Disc 2 also contains a Toxie cartoon from James Bernadelli, a couple of music videos, a collection of fan comments, and clips from Toxic Avenger: The Musikill. Yes, believe it or not, someone has brought our favorite mutant to the stage, singing and dancing his way into your heart - and we aren't talking about Tommy Tune. The brief moments we see give us a basic idea of how the show works (some material is done live, while other parts rely on projected images on a backscreen to sell the story) and it definitely looks like a lot of fun. Along with trailers for all the Toxie films, as well as the usual Tromatic goodies, this is a stacked and packed DVD presentation.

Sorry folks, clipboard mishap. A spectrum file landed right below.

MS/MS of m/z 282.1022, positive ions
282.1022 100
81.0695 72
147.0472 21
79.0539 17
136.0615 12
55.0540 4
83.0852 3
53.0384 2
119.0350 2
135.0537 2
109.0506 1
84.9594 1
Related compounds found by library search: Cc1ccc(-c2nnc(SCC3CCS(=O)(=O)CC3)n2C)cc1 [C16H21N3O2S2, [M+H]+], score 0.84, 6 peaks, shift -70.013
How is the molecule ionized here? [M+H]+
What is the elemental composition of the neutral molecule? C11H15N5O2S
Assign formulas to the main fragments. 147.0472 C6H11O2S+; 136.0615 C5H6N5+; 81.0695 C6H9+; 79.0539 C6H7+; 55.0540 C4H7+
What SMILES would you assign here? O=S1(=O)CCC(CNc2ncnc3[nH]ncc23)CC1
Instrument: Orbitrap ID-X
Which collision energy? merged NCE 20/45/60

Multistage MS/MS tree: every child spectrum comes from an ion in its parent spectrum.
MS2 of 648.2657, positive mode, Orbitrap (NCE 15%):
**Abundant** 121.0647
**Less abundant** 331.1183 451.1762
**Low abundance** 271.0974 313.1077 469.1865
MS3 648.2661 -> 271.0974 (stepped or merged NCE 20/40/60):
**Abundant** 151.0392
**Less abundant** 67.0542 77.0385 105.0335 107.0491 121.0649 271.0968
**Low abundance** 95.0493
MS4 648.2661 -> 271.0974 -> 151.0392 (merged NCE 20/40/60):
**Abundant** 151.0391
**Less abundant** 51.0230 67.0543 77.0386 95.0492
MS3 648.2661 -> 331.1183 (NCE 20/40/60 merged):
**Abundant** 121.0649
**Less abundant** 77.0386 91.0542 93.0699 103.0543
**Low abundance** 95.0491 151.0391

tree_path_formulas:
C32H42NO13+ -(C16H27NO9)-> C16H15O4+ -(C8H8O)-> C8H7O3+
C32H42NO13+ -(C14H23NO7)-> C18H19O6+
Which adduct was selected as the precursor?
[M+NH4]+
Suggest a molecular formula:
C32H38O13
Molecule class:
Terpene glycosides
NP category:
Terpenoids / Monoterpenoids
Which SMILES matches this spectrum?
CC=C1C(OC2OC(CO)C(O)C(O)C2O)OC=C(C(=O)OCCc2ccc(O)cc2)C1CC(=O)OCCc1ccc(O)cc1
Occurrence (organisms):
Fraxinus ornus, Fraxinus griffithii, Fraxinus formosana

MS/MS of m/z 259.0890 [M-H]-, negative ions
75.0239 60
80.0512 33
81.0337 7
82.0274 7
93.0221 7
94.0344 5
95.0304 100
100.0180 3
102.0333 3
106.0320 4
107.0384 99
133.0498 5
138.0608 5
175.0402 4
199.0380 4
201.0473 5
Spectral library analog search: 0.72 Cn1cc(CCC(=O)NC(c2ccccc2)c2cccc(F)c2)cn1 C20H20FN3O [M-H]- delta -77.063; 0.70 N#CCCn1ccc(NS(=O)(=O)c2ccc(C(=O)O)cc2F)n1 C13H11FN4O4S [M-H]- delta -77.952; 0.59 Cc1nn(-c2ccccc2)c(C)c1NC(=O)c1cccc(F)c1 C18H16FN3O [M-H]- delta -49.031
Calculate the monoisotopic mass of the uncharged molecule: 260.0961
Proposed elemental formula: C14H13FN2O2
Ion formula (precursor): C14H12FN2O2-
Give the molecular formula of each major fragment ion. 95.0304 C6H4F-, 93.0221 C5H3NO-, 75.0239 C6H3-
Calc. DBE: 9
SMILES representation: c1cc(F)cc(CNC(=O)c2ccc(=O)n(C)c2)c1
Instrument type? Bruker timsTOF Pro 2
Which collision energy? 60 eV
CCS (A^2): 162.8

Don't let the sequels and the cartoons fool you. Don't let the weird product placement of his image ruin his reputation. All huckster status aside, The Toxic Avenger will always be first and foremost a movie star, and his namesake film will always be the ultimate Troma film. Looking at it 21 years later, it's hard to believe how revolutionary – and revolting – many once thought it was. It now seems almost quaint, like a visit from your doddering old granny who mistakes your umbrella stand for a chamber pot. Love it for its lunacy and unhinged aspiration to entertain, or just marvel at how magnificently it creates its own private universe, but there is no doubt about it: this is one of the best independent b-movies ever made. There may be a time, somewhere in the distant future, when Troma as an entity is no more. After all, nothing lasts forever. But The Toxic Avenger will always be around. After all, a legend is supposed to be timeless, right?